Now some, not Eli to be sure, want to know why Eli thinks astrobiology is a crok. Ever helpful, allow the Bunny to explain. There are many reasons but it starts with Enrico Fermi.
Lots of things do. Fermi was the type of thinker Eli has always aspires to and hopefully on occasion is. As Philip Morrison wrote, a Fermi question allows
... the estimation of rough but quantitative answers to unexpected questions about many aspects of the natural world. The method was the common and frequently amusing practice of Enrico Fermi, perhaps the most widely creative physicist of our times. Fermi delighted to think up and at once to discuss and to answer questions which drew upon deep understanding of the world, upon everyday experience, and upon the ability to make rough approximations, inspired guesses, and statistical estimates from very little data." [Philip Morrison ]The story goes that one day Fermi was munching at lunch with colleagues when the question of extraterrestrial civilizations came up. They went through the exercise of thinking about how much time and resources it would take to spread through the galaxy and
Fermi realized that any civilization with a modest amount of rocket technology and an immodest amount of imperial incentive could rapidly colonize the entire Galaxy. Within ten million years, every star system could be brought under the wing of empire. Ten million years may sound long, but in fact it's quite short compared with the age of the Galaxy, which is roughly ten thousand million years. Colonization of the Milky Way should be a quick exercise.Now this is not quite astrobiology which in its weak form merely asks if there is any biology out there, but at this point it would be well to look at Brian's most recent post, where he discusses the morality of research on better ways of extracting fossil fuels. There is, sad to say, a strain of people who want to escape to space, terraform Mars, visit the stars, so that we can escape responsibility for dealing with the problems we are creating for ourselves on Earth. Even sadder and more common is the fixation of many more on an afterlife, the belief in which is coupled to escaping not only the responsibilities for this Earth but also the trials and tribulations of the same. Decoupling of this sort is not a good thing. Before flaming, allow Eli to point out that this is not an attack on the religious or the space mad, but rather on those who use either to ignore responsibility.
So what Fermi immediately realized was that the aliens have had more than enough time to pepper the Galaxy with their presence. But looking around, he didn't see any clear indication that they're out and about. This prompted Fermi to ask what was (to him) an obvious question: "where is everybody?"
The last part is from personal experience. The NASA Astrobiology Program was started as a consequence of a claimed finding of polycyclic aromatic hydrocarbons (PAH in the business) in a meteorite that was expelled from Mars, landed in the Antarctic and was discovered.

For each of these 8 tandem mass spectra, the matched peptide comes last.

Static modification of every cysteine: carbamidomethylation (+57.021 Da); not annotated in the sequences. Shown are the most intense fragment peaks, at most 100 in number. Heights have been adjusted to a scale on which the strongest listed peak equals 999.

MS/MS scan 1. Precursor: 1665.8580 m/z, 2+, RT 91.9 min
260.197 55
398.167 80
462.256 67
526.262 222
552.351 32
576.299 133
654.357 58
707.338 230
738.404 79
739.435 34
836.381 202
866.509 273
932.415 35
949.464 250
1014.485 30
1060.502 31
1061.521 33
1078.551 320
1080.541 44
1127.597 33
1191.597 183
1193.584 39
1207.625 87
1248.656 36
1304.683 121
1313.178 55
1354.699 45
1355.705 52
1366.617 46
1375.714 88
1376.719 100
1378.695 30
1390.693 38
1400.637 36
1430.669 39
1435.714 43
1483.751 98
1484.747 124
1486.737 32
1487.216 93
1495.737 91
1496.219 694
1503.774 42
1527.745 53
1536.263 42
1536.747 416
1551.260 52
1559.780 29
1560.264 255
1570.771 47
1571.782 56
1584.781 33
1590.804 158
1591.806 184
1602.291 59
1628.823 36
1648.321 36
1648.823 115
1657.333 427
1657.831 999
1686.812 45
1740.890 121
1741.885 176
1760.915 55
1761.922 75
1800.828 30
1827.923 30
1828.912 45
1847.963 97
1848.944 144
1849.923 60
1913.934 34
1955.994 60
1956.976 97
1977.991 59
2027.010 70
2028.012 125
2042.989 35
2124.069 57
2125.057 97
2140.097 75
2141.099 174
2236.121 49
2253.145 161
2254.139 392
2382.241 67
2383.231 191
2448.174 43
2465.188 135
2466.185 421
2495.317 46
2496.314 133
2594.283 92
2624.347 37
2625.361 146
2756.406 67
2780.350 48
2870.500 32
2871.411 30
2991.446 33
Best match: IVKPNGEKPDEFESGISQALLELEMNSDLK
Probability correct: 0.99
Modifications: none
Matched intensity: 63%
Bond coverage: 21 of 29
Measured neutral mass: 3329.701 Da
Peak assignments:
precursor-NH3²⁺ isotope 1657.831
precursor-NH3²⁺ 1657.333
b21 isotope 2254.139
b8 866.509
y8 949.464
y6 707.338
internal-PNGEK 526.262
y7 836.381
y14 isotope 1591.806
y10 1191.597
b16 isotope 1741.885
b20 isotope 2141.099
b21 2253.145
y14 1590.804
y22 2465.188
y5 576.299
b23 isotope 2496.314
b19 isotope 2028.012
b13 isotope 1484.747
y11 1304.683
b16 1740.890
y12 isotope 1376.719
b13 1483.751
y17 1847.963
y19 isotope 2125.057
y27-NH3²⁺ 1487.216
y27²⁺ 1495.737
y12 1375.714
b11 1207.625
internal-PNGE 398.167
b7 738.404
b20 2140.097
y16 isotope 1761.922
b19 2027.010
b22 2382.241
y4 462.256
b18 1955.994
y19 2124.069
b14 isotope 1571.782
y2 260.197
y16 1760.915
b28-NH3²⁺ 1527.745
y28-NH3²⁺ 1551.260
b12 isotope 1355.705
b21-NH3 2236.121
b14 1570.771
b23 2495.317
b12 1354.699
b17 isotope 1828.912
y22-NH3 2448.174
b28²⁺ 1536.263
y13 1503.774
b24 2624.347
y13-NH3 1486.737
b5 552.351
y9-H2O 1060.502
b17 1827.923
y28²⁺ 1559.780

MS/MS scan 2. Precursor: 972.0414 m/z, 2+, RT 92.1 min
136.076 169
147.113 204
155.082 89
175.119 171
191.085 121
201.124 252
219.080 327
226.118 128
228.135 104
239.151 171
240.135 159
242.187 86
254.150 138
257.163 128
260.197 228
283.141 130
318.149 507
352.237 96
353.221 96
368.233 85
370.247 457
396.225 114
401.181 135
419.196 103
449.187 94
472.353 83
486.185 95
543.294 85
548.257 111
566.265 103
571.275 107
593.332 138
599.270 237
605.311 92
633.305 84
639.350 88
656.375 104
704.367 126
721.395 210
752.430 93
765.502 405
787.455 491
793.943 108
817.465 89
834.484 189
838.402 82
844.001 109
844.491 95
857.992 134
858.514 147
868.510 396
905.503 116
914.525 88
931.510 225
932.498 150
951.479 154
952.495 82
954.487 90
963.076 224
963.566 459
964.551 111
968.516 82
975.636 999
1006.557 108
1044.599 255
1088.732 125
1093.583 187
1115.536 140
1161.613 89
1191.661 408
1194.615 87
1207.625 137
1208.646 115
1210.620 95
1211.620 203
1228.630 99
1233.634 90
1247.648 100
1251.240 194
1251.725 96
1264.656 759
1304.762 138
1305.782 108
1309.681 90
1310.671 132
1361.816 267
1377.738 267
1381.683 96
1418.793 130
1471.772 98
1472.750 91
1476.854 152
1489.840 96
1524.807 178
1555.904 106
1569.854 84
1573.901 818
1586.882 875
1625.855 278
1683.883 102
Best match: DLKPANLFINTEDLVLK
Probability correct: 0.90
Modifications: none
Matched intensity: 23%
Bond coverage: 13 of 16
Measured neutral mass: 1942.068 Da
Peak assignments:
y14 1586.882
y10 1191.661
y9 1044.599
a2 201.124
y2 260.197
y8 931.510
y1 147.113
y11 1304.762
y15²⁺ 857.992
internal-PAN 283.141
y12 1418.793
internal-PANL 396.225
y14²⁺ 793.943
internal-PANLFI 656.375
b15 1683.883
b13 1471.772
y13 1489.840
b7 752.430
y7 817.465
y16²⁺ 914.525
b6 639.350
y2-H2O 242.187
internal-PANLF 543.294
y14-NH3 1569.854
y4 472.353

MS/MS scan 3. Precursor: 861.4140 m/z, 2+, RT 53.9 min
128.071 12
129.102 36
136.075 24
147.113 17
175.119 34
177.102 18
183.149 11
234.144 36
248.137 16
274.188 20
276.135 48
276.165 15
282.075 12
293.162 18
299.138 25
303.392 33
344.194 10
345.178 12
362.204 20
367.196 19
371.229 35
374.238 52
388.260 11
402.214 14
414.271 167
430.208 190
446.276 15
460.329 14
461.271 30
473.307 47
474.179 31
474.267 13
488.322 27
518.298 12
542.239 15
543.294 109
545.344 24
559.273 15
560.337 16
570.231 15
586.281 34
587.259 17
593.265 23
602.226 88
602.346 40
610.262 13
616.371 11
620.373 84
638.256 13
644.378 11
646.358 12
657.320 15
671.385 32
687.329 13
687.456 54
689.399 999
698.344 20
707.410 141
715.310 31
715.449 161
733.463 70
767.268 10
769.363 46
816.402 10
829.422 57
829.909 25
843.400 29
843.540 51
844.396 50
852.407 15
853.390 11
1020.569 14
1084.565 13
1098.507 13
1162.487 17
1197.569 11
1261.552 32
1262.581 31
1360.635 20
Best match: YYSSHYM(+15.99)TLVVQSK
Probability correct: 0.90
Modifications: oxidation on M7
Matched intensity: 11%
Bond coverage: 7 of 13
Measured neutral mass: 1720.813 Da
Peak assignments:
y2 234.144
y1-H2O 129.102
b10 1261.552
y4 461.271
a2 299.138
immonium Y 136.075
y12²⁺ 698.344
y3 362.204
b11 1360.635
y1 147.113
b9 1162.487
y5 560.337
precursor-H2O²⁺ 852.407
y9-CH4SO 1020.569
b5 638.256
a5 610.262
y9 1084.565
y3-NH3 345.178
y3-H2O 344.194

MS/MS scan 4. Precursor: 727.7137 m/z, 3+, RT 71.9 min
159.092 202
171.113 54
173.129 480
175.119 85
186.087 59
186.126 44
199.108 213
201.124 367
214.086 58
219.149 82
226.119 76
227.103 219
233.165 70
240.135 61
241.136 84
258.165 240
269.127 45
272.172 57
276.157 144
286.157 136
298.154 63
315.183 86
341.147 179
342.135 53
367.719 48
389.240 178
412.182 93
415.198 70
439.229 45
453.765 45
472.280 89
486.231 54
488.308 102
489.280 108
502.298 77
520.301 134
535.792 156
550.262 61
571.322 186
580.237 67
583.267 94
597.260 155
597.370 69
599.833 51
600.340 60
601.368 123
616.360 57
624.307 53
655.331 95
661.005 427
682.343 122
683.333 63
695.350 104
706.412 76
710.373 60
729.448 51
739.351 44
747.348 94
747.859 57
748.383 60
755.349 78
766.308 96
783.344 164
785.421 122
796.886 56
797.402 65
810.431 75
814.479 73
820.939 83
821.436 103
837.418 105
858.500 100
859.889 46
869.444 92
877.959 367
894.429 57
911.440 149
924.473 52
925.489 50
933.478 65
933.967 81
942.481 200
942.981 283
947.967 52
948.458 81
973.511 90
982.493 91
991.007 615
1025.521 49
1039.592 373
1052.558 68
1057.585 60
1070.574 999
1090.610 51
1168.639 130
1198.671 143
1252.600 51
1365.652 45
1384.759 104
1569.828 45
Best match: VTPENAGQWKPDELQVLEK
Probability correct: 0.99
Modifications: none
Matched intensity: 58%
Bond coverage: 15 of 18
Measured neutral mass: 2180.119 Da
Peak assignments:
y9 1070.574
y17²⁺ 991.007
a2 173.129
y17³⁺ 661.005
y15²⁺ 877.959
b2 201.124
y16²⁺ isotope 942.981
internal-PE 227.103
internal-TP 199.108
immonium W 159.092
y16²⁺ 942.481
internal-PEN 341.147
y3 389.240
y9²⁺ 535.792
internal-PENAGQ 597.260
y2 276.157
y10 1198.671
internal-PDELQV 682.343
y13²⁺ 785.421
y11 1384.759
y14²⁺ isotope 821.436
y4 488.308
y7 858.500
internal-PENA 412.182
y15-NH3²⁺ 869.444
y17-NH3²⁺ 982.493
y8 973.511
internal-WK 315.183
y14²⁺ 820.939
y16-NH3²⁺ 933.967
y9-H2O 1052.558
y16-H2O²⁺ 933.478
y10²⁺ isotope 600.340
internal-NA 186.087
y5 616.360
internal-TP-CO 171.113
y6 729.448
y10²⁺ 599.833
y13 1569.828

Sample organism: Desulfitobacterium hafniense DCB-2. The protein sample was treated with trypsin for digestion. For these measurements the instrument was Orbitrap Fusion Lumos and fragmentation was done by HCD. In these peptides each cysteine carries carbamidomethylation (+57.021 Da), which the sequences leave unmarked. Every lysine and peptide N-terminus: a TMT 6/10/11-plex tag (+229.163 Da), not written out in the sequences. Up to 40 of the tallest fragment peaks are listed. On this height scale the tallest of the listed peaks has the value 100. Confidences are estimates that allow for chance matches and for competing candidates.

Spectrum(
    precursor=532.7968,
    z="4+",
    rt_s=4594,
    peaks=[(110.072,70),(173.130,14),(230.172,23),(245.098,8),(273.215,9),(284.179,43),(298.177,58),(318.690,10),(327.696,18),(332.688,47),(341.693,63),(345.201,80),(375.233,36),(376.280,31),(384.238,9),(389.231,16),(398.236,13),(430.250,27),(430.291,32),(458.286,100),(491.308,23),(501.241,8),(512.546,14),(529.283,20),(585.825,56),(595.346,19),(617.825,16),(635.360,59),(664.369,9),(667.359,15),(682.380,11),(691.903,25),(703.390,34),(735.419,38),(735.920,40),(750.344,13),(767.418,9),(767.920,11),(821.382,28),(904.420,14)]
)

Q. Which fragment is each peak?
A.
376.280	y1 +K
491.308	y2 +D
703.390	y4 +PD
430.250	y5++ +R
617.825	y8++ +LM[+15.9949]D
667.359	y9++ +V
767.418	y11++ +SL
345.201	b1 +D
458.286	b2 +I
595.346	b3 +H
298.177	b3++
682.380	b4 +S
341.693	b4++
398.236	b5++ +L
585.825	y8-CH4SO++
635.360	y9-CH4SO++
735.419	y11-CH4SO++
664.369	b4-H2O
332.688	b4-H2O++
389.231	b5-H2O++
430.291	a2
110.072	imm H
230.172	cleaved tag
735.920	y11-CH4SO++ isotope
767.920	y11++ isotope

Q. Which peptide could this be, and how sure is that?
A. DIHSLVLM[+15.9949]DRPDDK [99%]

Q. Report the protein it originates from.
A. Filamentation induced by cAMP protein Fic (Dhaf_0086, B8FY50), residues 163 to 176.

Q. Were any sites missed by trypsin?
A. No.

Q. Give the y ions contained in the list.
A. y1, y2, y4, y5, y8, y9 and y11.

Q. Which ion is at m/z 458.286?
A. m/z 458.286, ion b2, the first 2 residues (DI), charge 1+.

This was amazing. To Eli what was amazing was the study that showed the rock came from Mars. He was rather more skeptical of the analytical chemistry and the possibility that the rocks had been contaminated over many thousands of years on Earth, but that is not the story. What the story really is, is how the news was received at NASA.
NASA is chronically underfunded and survives only because of public support driven in large part by the public's interest in space. To the NASA administration the Public Affairs Office is the key part of the agency. Evidence of "life" (OK of PAHs, but they didn't sell it that way) was immediately seen as a great way to sell both space science and the manned space program, two of the main parts of the Agency.
At the time Eli was running a summer program at Goddard working with the University Affairs Office there. The Director of the Office, Gerry Soffen was an amazing guy (you can read about him here and here). He also was one of the most important people in the agency who was a biologist, having been the Project Scientist for the Viking landers on Mars which search for life there and did not find it. True believers still believe Gerry lied.
In any case Gerry was tasked by Headquarters with putting together a much larger program than the small one that existed called exobiology. The idea was to not anchor the program in a single location but rather creating a distributed institute which had obvious political advantages and off they went.
The meteorite discovery was an important impetus for Mars exploration missions, even though doubt has been cast on how pristine the rock was and how the issue was handled since then. When Gerry asked Eli what he thought, the Rabett replied that although that he was amazed by the rock solid evidence that the meteorite came from Mars, he was less impressed by the chemistry knowing something about the technique used and the focus of research in the lab where the chemical characterization was done. In short they were not geochemists.
The doubts about the meteorite results arose very quickly, within two years, but by that point NASA had already decided to emphasize astrobiology. And many things became astrobiology which are really astrochemistry and astronomy.
All of which is why Eli believes astrobiology is a crok.